Meat&Poultry - April 2012 - (Page 8)

Commentary BY BRYAN SALVAGE, SENIOR EDITOR Assassinating effective technology I stopped watching network news and reading mainstream newspapers years ago when it became evident many stations and newspapers were no longer interested in getting both sides of a story. Somewhere along the line, broadcasters and writers began injecting their oftentimes uninformed and one-sided opinions instead of the facts into their stories. So when the “pink slime” headlines started popping up weeks ago, which wrongly refers to the scientifically proven-safe product known as lean fi nely textured beef (LFTB) – my heart sank because I am familiar stopped offering or using ground beef containing LFTB because the unfavorable publicity caused concern to consumers of their products. Of particular concern to many uninformed consumers is the use of ammonium hydroxide in the process and the charges that unwholesome meat is used in the process. Consumers should be grateful, not concerned, this process was developed. Beef Products Inc., Dakota Dunes, SD, developer and manufacturer of LFTB, explains on its website as a part of its commitment to provide the safest lean beef possible, it created the pH enhancement process, which relies on slightly increasing the level of ammonium hydroxide already present in beef to elevate its pH. In chemistry, pH is a measure of the acidity or basicity of an aqueous solution. Ammonium hydroxide, or the combination of ammonia and water, is naturally present in all proteins, including beef. Ammonia has many benefits and uses in food production. It is widely used in processing baked goods, cheeses, gelatins, chocolate, caramels and puddings. One significant result of this food-safety system is a dramatic reduction in the number of potential pathogens that may be present in foods, such as E. coli O157:H7. BPI explains the pH enhancement process is just one important component of its overall food-safety effort. By adding a minute amount of ammonia gas to the beef, BPI raises the pH in the beef to help kill any harmful bacteria that could possibly be present. BPI’s use of ammonium We would like to hear from you – to comment on this story or to request reprints, contact us by email at hydroxide was approved decades ago by the Food & Drug Administration, US Dept. of Agriculture and was implemented only after review with several of the most prominent consumer safety groups in the US. This is a proven safe and effective process, but resulting stories since the investigative report have accused the beef industry of using this ingredient to mask unwholesome meat or that industry is using what is found under the kitchen sink (ammonia) in its meat. What’s next? Most major grocery chains that have since stopped offering LFTB have explained they are simply listening to their concerned customers. But did those who made these decisions listen to sound science and the facts regarding this technology before throwing BPI and LFTB under the bus? One prominent industry source now fears that safe and effective chemicals used as effective beef slaughter interventions could someday suffer the same unfounded attacks LFTB is suffering today. I strongly believe in a saying my late father-in-law used to say regarding controversial situations: “What’s right is right and what’s wrong is wrong.” Demonizing LFTB is definitely wrong. BPI should be lauded, not punished, for developing this process. For facts on this technology, visit ■ “BPI should be lauded, not punished, for developing this process.” with this safe and effective process. I have visited one extraordinary plant that makes this product several times during the past 10 years. On each visit, it was a showcase of cleanliness, product safety and cutting-edge technology. This plant resembles a dairy plant due to all of the stainless-steel equipment, tubing and walls. This inflammatory term was reportedly coined by a former USDA PhD during an ABC investigative report on the product. I didn’t see this program, but the negative fallout and publicity from this program has been staggering. Since it aired, thousands of untrue media stories about the product and process have been published or aired – and many large supermarket and foodservice customers have 8 • Meat&Poultry • April 2012 •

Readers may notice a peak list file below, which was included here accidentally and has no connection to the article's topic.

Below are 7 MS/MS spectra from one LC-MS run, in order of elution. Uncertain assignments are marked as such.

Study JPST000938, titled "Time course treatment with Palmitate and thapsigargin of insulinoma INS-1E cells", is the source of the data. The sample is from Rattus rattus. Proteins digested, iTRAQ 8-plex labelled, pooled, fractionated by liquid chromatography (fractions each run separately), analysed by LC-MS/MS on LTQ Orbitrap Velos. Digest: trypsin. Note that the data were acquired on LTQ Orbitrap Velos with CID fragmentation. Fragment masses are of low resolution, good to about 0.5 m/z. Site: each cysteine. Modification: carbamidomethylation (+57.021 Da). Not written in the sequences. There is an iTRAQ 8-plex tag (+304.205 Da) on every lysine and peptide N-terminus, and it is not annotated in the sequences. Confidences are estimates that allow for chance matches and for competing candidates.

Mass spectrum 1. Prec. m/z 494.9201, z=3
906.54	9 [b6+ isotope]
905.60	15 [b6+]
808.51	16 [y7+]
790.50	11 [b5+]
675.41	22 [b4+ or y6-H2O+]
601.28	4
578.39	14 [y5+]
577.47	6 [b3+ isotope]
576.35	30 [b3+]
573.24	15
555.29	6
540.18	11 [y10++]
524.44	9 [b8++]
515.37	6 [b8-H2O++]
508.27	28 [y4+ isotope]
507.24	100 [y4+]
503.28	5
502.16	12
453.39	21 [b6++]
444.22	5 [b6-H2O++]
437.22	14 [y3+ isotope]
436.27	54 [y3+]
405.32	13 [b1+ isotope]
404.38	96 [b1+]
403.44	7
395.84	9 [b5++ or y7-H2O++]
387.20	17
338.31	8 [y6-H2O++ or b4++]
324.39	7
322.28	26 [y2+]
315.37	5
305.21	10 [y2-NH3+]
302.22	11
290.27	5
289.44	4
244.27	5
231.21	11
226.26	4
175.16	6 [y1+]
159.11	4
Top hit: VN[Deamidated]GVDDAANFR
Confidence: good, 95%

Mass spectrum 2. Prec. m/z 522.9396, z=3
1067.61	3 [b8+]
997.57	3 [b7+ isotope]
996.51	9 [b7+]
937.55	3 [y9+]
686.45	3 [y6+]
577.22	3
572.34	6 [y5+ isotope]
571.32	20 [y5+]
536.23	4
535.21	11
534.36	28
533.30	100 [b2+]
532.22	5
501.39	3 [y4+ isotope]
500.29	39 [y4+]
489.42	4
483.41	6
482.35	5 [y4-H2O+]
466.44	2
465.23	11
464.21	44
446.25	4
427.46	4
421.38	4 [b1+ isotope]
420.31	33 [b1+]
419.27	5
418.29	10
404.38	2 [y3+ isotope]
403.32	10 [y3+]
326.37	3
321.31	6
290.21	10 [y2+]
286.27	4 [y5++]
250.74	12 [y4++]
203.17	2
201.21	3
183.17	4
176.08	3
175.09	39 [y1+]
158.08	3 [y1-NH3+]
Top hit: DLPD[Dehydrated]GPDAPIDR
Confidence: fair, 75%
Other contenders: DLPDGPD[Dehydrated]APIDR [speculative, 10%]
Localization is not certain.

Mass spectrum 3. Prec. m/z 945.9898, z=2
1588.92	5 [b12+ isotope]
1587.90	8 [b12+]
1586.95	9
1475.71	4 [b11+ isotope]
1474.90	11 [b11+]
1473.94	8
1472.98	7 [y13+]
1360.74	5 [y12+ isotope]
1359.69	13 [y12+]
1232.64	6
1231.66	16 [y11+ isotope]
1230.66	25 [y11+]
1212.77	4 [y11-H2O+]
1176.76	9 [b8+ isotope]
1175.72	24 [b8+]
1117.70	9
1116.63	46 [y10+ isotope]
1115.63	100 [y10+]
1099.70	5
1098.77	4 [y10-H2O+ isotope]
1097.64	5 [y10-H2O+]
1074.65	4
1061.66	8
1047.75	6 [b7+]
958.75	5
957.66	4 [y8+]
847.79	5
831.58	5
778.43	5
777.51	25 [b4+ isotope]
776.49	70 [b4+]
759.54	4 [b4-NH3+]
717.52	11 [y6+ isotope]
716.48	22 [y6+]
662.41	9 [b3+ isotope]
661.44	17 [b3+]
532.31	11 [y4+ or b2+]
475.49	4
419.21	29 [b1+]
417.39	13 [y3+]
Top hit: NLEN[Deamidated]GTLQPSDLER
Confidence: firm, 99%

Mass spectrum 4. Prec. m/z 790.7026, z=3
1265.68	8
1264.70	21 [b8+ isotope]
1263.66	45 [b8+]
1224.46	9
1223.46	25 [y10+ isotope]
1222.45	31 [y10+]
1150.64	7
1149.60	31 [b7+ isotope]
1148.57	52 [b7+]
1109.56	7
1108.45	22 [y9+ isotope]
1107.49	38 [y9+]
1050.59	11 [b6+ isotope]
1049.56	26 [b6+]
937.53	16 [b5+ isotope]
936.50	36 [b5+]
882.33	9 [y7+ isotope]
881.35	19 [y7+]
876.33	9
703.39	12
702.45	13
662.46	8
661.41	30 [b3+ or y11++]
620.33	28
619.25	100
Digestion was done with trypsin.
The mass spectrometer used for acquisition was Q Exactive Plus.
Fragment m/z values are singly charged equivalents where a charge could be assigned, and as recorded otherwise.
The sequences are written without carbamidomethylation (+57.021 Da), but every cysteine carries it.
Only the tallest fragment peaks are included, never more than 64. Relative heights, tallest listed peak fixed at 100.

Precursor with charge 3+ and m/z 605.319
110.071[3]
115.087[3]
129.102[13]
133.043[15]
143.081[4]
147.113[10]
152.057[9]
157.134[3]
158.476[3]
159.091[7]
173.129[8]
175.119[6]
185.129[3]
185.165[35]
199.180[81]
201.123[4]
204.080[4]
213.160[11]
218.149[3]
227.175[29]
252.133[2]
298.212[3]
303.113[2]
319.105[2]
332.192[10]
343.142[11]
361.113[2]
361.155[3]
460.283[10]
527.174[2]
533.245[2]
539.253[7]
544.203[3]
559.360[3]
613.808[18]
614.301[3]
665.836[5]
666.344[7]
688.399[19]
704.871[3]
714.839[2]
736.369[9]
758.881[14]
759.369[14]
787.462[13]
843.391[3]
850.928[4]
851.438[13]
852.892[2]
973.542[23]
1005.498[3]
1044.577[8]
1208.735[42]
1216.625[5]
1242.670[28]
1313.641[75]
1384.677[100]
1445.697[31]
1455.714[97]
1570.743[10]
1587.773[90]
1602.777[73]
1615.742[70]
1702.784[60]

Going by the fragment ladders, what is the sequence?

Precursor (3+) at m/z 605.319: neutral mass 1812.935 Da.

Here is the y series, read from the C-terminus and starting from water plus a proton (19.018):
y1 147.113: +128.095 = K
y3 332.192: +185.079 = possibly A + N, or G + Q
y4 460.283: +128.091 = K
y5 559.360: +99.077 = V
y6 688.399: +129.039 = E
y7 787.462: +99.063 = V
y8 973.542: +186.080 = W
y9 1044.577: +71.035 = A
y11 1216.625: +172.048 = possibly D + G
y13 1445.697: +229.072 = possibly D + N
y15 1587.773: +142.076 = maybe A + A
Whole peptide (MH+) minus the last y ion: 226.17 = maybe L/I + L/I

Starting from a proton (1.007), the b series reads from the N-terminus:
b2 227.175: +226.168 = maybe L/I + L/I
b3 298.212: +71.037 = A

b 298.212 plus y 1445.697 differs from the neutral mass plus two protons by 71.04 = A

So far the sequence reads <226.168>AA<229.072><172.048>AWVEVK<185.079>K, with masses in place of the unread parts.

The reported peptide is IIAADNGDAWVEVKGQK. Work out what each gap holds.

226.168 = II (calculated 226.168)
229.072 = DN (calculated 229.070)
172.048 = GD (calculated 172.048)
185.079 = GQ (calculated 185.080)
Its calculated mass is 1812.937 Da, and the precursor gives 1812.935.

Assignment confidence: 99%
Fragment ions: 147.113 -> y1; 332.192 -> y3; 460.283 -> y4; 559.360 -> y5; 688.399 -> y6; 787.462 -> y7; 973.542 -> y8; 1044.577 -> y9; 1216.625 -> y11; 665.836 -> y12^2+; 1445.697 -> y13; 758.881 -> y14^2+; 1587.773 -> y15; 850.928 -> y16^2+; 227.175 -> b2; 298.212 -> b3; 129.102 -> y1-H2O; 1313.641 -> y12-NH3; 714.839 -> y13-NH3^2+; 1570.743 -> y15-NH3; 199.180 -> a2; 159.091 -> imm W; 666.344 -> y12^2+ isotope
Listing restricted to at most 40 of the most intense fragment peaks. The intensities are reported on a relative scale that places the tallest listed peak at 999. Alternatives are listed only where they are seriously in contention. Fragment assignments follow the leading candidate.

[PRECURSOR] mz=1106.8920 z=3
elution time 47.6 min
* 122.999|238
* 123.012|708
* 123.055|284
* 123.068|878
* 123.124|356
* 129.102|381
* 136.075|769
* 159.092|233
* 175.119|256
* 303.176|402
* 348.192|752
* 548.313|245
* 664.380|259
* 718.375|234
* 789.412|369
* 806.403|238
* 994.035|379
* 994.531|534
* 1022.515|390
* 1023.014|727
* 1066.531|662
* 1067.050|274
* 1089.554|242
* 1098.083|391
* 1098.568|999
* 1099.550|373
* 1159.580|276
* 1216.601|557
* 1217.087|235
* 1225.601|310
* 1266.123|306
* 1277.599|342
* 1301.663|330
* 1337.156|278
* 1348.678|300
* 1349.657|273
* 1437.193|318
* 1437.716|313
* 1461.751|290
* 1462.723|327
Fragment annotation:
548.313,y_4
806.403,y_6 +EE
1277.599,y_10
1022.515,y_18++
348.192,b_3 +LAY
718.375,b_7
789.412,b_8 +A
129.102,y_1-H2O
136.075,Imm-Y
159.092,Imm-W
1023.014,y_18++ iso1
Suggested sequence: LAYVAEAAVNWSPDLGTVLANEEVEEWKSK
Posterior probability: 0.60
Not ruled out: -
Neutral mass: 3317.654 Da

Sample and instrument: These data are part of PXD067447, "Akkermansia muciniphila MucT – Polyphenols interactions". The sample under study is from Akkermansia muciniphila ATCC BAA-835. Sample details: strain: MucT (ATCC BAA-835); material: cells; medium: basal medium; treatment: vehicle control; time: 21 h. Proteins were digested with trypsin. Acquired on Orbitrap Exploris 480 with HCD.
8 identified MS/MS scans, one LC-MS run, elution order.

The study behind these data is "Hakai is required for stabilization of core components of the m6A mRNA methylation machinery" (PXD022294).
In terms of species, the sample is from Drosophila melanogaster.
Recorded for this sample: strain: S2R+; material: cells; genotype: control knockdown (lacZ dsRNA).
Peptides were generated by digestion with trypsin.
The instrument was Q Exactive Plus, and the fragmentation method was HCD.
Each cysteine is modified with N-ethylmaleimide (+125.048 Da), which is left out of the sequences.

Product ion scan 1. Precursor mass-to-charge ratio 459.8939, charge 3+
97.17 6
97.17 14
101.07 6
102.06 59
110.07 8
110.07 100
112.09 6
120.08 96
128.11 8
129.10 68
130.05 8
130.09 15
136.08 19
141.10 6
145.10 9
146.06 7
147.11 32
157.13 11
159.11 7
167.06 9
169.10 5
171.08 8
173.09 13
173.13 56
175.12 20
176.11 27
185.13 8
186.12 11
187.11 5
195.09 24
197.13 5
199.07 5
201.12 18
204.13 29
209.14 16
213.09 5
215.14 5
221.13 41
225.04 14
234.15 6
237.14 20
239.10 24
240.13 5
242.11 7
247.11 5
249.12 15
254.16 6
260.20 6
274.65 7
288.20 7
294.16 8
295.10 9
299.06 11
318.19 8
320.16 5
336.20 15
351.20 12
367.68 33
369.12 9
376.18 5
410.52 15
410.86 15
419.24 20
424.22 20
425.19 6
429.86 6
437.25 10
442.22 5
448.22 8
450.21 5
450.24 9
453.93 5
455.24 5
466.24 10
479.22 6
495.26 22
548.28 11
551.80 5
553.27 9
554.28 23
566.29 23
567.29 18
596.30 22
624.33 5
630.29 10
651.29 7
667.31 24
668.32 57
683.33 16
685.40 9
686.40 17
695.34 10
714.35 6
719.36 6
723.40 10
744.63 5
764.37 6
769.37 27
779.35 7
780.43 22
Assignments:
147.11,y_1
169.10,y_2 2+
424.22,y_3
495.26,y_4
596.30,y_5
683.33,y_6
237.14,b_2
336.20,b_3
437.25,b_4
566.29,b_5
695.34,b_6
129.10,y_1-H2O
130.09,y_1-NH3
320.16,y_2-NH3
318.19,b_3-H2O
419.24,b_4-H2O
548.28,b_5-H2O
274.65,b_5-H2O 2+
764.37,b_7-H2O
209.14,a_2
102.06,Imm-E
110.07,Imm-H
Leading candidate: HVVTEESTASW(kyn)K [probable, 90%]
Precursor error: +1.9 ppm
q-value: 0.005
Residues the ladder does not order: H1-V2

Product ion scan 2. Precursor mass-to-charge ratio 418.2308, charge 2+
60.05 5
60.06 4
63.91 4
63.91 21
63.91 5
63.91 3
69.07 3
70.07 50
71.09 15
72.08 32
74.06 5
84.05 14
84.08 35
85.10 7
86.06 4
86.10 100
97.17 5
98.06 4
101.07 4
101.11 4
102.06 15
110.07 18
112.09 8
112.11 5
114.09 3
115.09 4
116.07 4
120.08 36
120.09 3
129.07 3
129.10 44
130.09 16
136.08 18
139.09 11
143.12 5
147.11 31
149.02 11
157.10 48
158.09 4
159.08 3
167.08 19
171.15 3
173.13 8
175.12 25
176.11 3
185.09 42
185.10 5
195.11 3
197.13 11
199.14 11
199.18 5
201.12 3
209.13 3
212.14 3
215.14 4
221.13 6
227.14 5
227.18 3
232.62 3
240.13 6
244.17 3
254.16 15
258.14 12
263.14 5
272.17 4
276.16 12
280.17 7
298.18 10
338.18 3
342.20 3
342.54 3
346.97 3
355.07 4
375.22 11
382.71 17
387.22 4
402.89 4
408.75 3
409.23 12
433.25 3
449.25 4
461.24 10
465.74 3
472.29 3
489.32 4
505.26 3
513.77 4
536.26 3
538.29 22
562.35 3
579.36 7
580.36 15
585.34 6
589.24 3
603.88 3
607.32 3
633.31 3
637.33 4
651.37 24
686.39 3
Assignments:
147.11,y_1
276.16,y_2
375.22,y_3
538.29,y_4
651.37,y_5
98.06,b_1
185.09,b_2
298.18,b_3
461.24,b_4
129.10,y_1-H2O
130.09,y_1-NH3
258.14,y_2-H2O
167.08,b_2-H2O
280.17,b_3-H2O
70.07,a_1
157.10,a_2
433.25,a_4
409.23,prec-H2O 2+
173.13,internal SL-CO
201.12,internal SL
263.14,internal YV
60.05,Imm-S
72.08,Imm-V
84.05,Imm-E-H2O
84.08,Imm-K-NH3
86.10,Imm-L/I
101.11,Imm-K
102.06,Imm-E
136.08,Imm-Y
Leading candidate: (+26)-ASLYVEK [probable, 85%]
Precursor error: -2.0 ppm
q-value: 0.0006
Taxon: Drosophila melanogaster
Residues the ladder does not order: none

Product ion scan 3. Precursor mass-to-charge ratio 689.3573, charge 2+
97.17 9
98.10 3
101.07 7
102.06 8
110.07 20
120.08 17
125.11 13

Table of Contents for the Digital Edition of Meat&Poultry - April 2012

Meat&Poultry - April 2012
Table of Contents
Commentary - Assassinating effective technology
Business Notes - LFTB fallout continues
Business Notes - Thompson to CEO of McDonald’s
Business Notes - Introducing: NAMA
Business Notes - Group to acquire Burger King restaurants
Business Notes - JBS may leave Argentina
Business Notes - JBS Q4 earnings advance despite Pilgrim’s Pride loss
Business Notes - Tyson addresses its strategy and stance on LFTB
Washington - Family farm labor pains
Cover Story - Team builder
Food Safety - Full speed ahead
CEO Series - Executive experience
Ground Beef - Burger nirvana
Meat Processing - Operations & Engineering
Flooring - Building a solid foundation
Contract Sanitation - Focus on plant sanitation
Sanitation Tips (Consejos de Sanidad) - Cleaning compounds
Sanitation Tips - Be cautious with chemicals
Packaging Solutions - Sandwich success
Ingredient Issues - ‘Real food’ nutrition
Ingredient Trends - Tracking global ingredient trends
Small Business Matters - Remote possibilities
Leadership Development - Creating future leaders
From the Corral - On-farm handling
Labor - Balancing and bargaining act
Names in the News
New Product Showcase
Classified Advertising
The Insider

Meat&Poultry - April 2012